The McDonald's libel trial, the longest in legal history, is finally in its death throes.
This week: the barrister who represents the East Finchley-based restaurant chain is presenting his closing statement a document contained in two trolley-loads of box files.
The High Court hearing will finish tomorrow, on its 311 th day, or early next week, but Mr Justice Bell is unlikely to deliver his judgement until well into the new year.
McDonald's UK, which has its headquarters in High Road, first brought its action against two North London environmental campaigners in 1991 in response to a leaflet which made a series of allegations about the international fast food empire.
Five years on, and after two and a half years spent defending themselves in court Helen Steel, 31, and David Morris, 42, are at last nearing the end.
Known as the Mclibel two, the unemployed duo from Tottenham have fought the case on the grounds that there is no proof they distributed the leaflet and that many of the allegations it makes are accurate anyway.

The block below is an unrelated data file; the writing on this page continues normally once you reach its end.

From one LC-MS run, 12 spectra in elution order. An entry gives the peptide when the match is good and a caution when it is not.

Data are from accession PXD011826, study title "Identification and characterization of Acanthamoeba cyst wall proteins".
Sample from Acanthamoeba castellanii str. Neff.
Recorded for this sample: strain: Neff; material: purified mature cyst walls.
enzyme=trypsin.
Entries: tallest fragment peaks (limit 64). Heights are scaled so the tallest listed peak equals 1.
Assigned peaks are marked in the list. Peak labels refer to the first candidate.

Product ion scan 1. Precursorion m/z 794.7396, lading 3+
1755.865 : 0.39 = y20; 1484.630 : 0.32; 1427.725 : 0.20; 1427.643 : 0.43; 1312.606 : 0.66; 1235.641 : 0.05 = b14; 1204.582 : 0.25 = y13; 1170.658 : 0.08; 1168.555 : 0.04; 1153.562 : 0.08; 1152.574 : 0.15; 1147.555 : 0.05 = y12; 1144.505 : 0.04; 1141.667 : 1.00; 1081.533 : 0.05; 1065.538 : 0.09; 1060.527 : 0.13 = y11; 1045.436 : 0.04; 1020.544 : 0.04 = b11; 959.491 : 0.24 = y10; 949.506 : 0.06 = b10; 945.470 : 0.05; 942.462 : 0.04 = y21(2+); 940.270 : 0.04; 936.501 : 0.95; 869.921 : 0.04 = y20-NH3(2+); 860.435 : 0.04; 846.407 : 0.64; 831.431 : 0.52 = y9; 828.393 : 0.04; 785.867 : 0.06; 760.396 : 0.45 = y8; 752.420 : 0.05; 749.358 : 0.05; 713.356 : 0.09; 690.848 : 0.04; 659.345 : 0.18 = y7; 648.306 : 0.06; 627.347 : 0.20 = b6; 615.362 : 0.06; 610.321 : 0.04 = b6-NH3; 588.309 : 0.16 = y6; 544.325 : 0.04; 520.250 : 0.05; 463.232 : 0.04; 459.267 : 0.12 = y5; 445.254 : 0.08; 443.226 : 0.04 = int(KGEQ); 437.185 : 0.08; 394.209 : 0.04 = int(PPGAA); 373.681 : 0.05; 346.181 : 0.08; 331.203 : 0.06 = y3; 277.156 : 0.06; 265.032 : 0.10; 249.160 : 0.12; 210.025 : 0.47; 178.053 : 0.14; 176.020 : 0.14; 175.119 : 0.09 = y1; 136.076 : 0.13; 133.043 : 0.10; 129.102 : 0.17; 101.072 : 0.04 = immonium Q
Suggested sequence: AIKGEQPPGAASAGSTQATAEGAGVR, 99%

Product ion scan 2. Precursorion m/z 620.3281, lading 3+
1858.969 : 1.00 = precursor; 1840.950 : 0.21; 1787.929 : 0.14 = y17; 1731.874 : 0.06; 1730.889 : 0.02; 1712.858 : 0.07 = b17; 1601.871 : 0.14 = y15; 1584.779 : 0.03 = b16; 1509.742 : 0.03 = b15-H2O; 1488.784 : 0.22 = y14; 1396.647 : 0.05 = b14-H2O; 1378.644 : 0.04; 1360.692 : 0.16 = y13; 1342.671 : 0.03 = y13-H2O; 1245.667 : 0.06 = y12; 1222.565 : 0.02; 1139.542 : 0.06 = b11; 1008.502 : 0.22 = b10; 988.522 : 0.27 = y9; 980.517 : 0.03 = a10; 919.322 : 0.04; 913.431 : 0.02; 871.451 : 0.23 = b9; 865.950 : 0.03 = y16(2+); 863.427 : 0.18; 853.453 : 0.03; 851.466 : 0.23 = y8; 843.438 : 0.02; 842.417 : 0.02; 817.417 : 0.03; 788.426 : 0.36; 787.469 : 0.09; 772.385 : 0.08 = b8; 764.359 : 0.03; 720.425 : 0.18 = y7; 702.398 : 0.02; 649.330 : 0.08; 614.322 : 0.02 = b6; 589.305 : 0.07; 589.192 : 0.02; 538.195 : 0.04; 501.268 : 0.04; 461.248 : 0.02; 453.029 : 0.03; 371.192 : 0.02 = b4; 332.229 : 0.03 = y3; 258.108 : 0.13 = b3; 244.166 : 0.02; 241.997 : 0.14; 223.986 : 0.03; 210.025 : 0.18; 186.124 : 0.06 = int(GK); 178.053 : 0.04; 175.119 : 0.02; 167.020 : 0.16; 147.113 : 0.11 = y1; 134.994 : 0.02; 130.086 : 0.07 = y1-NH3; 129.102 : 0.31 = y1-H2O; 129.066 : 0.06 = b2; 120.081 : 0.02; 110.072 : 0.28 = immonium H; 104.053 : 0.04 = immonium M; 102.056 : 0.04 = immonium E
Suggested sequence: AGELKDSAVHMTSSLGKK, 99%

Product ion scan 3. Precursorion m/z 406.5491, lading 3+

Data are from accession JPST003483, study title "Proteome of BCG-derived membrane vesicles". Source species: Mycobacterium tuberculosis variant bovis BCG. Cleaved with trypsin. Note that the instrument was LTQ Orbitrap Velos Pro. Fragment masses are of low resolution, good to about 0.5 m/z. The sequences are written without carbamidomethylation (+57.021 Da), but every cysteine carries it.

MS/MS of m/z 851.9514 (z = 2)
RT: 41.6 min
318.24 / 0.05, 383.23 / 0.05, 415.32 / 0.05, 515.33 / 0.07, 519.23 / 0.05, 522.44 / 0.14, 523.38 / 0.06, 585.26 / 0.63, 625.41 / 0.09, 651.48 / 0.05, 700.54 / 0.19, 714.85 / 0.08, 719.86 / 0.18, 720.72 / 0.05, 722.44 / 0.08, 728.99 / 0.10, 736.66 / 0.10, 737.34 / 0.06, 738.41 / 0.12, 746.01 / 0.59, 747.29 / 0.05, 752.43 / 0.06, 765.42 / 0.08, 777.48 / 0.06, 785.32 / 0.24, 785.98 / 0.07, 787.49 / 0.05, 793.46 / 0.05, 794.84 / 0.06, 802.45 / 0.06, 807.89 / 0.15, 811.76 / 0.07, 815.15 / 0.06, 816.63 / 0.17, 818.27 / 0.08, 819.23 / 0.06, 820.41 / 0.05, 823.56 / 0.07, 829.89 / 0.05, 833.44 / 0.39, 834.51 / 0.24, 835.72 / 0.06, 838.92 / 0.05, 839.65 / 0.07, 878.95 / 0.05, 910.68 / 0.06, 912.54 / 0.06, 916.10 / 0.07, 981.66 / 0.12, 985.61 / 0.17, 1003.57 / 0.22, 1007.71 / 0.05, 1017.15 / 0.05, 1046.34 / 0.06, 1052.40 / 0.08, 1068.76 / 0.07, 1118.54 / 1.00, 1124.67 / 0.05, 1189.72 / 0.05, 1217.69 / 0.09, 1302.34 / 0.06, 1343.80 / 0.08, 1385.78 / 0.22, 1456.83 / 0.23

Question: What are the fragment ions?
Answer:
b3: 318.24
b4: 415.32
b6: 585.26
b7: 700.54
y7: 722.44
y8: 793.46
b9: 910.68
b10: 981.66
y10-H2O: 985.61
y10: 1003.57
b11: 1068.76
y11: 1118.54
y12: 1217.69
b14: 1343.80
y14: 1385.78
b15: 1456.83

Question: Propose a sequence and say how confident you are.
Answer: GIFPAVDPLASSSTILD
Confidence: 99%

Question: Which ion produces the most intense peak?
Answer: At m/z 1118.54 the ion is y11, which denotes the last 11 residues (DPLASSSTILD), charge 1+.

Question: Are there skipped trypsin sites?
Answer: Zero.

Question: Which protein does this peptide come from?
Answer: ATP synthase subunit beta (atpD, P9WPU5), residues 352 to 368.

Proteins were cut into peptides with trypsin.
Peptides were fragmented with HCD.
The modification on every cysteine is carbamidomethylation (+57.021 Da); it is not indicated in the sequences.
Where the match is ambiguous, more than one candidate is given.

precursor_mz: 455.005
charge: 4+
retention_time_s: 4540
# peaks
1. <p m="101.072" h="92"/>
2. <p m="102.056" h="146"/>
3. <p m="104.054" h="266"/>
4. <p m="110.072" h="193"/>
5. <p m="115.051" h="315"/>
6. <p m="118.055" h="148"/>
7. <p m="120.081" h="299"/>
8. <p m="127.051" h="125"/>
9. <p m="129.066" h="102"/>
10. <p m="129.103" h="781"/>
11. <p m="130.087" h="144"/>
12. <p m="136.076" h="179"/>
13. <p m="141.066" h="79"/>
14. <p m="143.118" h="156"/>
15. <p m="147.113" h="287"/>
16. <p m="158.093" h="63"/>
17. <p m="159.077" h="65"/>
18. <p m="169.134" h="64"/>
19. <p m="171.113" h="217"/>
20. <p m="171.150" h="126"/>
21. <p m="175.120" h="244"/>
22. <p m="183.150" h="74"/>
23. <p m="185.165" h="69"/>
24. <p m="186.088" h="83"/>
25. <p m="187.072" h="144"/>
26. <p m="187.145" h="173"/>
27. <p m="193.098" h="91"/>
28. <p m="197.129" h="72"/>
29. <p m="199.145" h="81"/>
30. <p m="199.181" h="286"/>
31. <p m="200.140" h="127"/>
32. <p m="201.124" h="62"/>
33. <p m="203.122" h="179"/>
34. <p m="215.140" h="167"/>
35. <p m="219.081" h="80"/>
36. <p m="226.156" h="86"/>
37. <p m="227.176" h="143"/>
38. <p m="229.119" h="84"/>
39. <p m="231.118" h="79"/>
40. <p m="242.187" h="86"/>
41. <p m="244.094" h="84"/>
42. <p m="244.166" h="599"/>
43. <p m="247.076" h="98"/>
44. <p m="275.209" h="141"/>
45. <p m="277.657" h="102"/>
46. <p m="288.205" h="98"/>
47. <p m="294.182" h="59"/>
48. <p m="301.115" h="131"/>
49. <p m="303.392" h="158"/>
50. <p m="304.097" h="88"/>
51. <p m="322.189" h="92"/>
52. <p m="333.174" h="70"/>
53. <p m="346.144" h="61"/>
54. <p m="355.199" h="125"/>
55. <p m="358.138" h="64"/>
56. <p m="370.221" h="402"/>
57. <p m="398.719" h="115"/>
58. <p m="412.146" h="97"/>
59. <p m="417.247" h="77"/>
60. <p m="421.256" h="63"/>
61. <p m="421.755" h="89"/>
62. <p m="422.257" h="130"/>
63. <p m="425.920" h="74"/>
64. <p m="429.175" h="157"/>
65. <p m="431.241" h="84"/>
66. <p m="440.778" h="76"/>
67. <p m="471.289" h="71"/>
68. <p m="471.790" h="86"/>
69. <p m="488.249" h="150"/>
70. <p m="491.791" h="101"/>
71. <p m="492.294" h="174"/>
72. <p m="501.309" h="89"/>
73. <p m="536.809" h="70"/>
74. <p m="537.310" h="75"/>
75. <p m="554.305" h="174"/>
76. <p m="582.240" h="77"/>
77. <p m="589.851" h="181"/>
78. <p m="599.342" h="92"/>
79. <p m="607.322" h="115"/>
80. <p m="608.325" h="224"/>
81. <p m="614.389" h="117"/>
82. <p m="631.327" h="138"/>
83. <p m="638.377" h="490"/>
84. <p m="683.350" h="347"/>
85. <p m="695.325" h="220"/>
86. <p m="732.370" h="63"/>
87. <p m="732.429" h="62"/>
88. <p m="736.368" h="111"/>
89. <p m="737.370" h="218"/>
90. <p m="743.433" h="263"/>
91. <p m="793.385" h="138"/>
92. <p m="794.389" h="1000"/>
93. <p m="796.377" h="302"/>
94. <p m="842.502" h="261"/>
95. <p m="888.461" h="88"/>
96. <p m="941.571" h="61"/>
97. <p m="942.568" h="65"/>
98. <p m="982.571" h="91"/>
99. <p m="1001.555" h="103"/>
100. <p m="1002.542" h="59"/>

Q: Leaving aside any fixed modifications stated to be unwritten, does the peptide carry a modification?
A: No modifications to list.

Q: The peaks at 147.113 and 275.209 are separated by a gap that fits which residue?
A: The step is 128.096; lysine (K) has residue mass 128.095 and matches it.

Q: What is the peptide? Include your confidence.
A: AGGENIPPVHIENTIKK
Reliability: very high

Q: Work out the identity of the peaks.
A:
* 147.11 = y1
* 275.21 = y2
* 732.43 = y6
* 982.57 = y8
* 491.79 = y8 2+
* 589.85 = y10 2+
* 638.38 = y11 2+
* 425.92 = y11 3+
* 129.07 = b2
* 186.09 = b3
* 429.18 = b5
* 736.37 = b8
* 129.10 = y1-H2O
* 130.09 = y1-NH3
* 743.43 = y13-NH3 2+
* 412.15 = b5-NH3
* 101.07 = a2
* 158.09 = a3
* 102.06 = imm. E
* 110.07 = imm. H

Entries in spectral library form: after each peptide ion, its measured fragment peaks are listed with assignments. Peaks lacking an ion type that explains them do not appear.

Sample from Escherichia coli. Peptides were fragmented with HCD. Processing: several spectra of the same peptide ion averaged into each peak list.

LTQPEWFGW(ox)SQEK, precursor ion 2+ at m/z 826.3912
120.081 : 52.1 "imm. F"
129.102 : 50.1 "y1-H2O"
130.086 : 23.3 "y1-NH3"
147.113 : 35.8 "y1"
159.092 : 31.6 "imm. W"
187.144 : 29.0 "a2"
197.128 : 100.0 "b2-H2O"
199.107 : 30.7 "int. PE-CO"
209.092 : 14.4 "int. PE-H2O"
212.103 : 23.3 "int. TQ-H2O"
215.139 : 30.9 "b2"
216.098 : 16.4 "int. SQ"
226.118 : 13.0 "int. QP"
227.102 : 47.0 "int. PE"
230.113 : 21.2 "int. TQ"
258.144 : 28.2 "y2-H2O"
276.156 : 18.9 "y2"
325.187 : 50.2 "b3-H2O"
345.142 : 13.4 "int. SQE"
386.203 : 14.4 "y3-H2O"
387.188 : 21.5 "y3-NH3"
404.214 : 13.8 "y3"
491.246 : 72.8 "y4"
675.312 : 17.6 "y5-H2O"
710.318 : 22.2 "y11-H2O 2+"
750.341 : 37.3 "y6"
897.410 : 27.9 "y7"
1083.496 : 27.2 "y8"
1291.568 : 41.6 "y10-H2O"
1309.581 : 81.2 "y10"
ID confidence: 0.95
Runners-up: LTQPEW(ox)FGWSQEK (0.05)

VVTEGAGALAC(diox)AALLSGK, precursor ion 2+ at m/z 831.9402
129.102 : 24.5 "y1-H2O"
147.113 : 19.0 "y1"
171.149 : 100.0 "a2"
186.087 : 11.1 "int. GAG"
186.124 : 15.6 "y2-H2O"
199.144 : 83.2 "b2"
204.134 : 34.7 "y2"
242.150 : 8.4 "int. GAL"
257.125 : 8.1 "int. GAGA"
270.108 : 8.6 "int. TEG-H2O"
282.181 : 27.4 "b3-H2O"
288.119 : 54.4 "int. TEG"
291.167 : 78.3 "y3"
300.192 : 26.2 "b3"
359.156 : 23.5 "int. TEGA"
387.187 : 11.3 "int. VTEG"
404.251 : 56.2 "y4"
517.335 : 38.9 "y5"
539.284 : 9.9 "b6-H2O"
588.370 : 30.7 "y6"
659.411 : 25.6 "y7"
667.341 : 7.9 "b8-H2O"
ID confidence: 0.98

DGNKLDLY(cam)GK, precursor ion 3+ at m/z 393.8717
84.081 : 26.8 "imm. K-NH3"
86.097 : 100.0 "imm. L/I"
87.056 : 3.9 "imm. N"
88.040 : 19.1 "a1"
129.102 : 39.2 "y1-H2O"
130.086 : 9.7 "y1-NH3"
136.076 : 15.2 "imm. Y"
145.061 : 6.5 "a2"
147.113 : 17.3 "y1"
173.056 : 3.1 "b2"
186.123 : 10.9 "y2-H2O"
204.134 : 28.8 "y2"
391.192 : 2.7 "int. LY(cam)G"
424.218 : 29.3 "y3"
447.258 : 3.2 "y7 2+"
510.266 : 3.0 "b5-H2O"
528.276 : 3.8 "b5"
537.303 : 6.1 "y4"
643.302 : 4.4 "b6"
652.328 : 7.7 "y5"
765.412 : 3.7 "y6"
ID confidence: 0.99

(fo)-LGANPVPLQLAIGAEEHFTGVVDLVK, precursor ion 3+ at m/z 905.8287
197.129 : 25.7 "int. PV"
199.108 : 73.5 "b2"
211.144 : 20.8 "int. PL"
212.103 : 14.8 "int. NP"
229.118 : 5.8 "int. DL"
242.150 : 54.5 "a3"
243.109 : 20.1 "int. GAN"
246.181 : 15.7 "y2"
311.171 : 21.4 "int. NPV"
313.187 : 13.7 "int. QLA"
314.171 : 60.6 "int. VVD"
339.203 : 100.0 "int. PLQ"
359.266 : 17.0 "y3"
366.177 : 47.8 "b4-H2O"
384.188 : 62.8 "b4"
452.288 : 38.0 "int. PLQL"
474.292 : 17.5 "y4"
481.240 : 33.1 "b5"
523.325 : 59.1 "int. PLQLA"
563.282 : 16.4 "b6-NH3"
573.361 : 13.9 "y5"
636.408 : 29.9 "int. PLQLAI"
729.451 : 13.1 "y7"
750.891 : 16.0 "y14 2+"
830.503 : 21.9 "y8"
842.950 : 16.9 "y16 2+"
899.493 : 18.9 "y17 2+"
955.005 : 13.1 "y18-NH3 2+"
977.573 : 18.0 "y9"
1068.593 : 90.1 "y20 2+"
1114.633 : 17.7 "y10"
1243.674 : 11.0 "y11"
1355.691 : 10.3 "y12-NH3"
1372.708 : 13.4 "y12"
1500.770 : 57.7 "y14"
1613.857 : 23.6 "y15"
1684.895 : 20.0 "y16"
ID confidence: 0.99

The defence has been funded by charitable donation because legal aid is not available in libel cases.
Calling upon 60 expert witnesses the defendants have taken the judge through detailed evidence on CFCs and de-forestation, on low wage issues and on nutrition.
McDonald's management may well wish they had never taken on the case since-it has meant huge expense and an endless stream of adverse press coverage. (They have made unsuccessful attempts to settle the case with the defendants).
The company, which is represented by Margaret Thatcher's former Finchley constituency agent Mike Love, has always argued that it is not interested in recovering damages, but simply wants to clear its name.
On the other hand, Miss Steel and Mr Morris maintain they have had an historic opportunity to make a public case against a multi-national with a turnover of £30billion.
"They hoped to wipe the floor with us and then to use that to silence other critics," Miss Steel told the Hendon Times.
"McDonald's has had almost every advantage in this case. The burden of proof is entirely on us. The only advantage we have had was that the truth was on our side."
In response Mr Love commented: "It is difficult to see how you can claim that losing an argument is a victory."